Greg Lewis/AMC/Sony Pictures Television
The show’s entire environment is made up of intense, emotional sounds that punctuate key moments (the echo of Kim and Jimmy’s last kiss, in the parking lot earlier in Episode 9, is poignant for reasons that only become publicly apparent later). But co-supervised sound designer Kathryn Madsen is responsible for making those key moments whole. Sometimes the most dramatic scenes are the ones that require additional recorded dialogue to fix noise or smooth out the sometimes smaller bits of takes. It’s Madsen who has to help the actors return to their original level of performance, much later and alone in a studio booth, and adjust the dialogue so that it’s at the center of a key moment or another ingredient in a rich bran stew.
For example, Poppy Liu appears briefly at the start of Episode 2, “Carrot and Stick”, as Jo, one of two women staying at Nacho’s house and potentially discovering a passion for dominoes. “She was saying so many funny things, and I really wanted people to be able to understand what she was saying. But [with how the scene was shot], sometimes they can’t put a mic in there, so sometimes she was off mic,” Madsen said. They called Liu back to do some ADR so her one-liners could be heard clearly and also more easily adjusted to create a slightly manic and coked sound mix, which gives a sense of the overall vibe of these women and keeps the scene spinning. . more difficult when a taciturn Mike Ehrmantraut (Jonathan Banks) appears.
“That scene is crazy because we turned on the TV and then she turned on the dominoes and then she talks. And we spent a lot of time trying to find the balance to make sure people could hear the funny things that ‘ she was saying. It’s kind of like this cacophony,” Madsen said. “So we brought her in again to re-record and re-do some of the fun things that she had said. And, my God, she’s done funnier things than [when Vince Gilligan, the episode’s director,] first heard them on the mix stage, he was laughing.
Greg Lewis/AMC/Sony Pictures Tel.
Madsen also said ADR work can be fun even for very serious footage. “[In Season 5,] in another episode of Vince, when Bob gets shot and tries to crawl between cars? I will never forget that. Bob, and it was his idea, wanted to get on the studio floor, and we recreated this whole scene. I took the boom mic off the stand and followed it everywhere [as he ducked and weaved]. It was amazing. You see what this cast gives on screen, but they give the same level of commitment in ADR.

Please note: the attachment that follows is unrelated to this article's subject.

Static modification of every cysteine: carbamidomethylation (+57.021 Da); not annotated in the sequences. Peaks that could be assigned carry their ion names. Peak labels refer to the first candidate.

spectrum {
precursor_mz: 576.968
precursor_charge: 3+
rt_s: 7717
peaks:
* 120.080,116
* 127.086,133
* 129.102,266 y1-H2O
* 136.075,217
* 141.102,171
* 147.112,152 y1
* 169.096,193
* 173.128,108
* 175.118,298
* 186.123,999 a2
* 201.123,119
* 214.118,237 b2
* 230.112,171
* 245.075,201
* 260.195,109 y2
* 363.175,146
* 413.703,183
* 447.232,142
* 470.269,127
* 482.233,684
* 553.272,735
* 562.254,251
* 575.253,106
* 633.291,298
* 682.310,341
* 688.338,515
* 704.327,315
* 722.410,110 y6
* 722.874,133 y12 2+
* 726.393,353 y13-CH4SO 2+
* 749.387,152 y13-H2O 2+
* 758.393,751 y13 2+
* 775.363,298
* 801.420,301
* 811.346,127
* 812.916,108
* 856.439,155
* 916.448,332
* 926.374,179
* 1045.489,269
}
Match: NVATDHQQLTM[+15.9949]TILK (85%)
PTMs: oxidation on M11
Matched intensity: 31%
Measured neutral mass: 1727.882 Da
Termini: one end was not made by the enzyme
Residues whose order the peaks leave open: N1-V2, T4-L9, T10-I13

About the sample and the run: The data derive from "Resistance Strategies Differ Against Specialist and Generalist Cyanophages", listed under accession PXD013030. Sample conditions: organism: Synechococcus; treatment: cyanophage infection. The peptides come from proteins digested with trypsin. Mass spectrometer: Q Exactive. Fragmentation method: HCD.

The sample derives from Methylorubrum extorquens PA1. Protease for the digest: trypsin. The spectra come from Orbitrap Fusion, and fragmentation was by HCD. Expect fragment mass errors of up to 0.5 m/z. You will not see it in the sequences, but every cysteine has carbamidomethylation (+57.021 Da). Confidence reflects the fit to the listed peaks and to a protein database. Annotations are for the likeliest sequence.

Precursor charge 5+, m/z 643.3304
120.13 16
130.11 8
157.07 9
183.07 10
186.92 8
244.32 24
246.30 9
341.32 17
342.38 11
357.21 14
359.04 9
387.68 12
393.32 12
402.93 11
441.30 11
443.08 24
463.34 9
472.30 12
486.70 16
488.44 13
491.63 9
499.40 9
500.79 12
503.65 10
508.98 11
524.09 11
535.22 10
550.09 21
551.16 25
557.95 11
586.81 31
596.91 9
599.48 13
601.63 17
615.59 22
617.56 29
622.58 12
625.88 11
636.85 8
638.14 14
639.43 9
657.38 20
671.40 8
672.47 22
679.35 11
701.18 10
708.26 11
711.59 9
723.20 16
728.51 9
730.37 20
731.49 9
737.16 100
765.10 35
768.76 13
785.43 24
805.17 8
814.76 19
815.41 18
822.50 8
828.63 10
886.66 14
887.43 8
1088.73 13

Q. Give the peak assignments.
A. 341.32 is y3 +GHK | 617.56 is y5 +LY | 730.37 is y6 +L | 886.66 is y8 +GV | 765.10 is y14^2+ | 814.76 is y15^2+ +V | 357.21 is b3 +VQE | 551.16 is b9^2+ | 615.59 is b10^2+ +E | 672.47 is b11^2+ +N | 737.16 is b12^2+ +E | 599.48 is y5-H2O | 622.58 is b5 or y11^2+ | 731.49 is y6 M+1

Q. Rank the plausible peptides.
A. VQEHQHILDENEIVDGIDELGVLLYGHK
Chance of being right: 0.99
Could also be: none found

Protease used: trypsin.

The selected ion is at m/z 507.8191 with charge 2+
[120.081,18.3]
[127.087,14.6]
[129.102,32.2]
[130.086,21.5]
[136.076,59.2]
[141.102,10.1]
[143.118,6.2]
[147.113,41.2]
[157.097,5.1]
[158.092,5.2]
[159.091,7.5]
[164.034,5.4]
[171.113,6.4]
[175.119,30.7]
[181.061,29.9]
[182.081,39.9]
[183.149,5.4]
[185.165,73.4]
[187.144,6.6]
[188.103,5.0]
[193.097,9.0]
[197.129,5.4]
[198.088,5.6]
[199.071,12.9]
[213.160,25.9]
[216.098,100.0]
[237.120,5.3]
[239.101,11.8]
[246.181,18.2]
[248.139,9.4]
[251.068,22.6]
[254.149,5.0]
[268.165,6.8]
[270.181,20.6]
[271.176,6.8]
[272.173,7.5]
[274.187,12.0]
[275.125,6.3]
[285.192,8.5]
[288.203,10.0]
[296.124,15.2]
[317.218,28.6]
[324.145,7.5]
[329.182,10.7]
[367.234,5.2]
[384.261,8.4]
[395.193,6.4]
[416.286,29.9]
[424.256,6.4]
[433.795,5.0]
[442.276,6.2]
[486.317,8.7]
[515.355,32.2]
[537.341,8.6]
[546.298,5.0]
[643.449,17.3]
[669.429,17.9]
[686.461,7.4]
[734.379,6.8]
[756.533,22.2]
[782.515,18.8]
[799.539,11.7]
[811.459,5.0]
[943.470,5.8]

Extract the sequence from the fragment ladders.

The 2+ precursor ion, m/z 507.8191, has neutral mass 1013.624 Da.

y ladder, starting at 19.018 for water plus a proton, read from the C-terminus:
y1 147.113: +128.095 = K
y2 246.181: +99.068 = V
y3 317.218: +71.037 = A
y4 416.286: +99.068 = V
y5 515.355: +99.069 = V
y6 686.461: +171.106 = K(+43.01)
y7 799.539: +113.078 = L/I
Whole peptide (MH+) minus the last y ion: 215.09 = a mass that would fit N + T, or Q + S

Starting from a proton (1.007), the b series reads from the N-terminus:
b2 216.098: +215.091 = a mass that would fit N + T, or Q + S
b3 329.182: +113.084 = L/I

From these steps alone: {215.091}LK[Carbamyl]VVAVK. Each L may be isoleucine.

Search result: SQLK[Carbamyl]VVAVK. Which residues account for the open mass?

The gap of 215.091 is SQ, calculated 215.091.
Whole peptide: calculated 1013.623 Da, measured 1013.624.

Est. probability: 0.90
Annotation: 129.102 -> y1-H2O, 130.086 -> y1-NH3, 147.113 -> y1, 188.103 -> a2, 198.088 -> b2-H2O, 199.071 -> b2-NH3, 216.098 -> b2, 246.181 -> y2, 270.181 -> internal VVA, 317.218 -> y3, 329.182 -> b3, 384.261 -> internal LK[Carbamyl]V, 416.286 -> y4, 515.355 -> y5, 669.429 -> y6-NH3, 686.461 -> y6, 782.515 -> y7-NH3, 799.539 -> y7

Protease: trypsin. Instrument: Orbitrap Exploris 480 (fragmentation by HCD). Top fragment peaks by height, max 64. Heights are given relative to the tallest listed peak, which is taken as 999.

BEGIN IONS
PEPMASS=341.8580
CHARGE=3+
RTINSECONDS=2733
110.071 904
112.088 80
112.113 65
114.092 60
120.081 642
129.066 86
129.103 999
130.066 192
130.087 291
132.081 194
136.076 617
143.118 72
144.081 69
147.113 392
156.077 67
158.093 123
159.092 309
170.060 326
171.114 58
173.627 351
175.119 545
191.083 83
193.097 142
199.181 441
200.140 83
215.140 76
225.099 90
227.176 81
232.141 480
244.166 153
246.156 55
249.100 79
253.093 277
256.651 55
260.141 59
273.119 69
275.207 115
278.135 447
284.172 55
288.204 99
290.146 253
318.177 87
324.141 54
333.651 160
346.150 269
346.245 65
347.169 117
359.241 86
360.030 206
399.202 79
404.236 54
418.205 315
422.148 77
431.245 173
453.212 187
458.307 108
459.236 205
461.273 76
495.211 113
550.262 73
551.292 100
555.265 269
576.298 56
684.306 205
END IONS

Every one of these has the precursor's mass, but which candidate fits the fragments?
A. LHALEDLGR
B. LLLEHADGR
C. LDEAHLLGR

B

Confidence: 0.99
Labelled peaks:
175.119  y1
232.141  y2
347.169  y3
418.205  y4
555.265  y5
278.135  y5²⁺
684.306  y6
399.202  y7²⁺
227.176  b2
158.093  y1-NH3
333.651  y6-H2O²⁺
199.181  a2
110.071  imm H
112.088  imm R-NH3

And, according to Madsen, one of the benefits of working with an engaged cast is being able to re-enact the entire scene they’re covering and helping them make physical adjustments to the room so they can bring the same level. of performance even to simply replace words or syllables on words.
“When we’re actually going to record, we’re going to look for the individual tracks [as opposed to re-recording the scene all the way through]. And [the actors] get right back into the emotion,” Madsen said. “This scene where [Howard Hamlin (Patrick Fabian)] gets shot in the head, he does this big monologue right before he gets shot, calling Jimmy and Kim. His performance was simply amazing. And I mean, you can’t say there’s ADR in that scene.
Madsen and Forshager’s job on “Better Call Saul” is to create a strong perspective for each episode of the series. Sometimes we enter and experience whole scenes through a heightened sonic point of view; other times the sound work consists of transparent dialogue and benign background noise. But the sound is still placed as intentionally as the camera frame or cut of the edit, because the show’s creative team understands that showing who the characters are and how they feel through it is so much more impactful than tell us what’s going on with visuals alone.
“The one thing I tell film students when I’m working with them is, ‘Don’t put on sounds just to put on sounds. Put them on so they have a purpose,’” Forshager said. “In this show in particular, everything is magnified and examined many times, you really have to know what his intention is. And if he has no intention, then you get rid of it and leave room for something else. .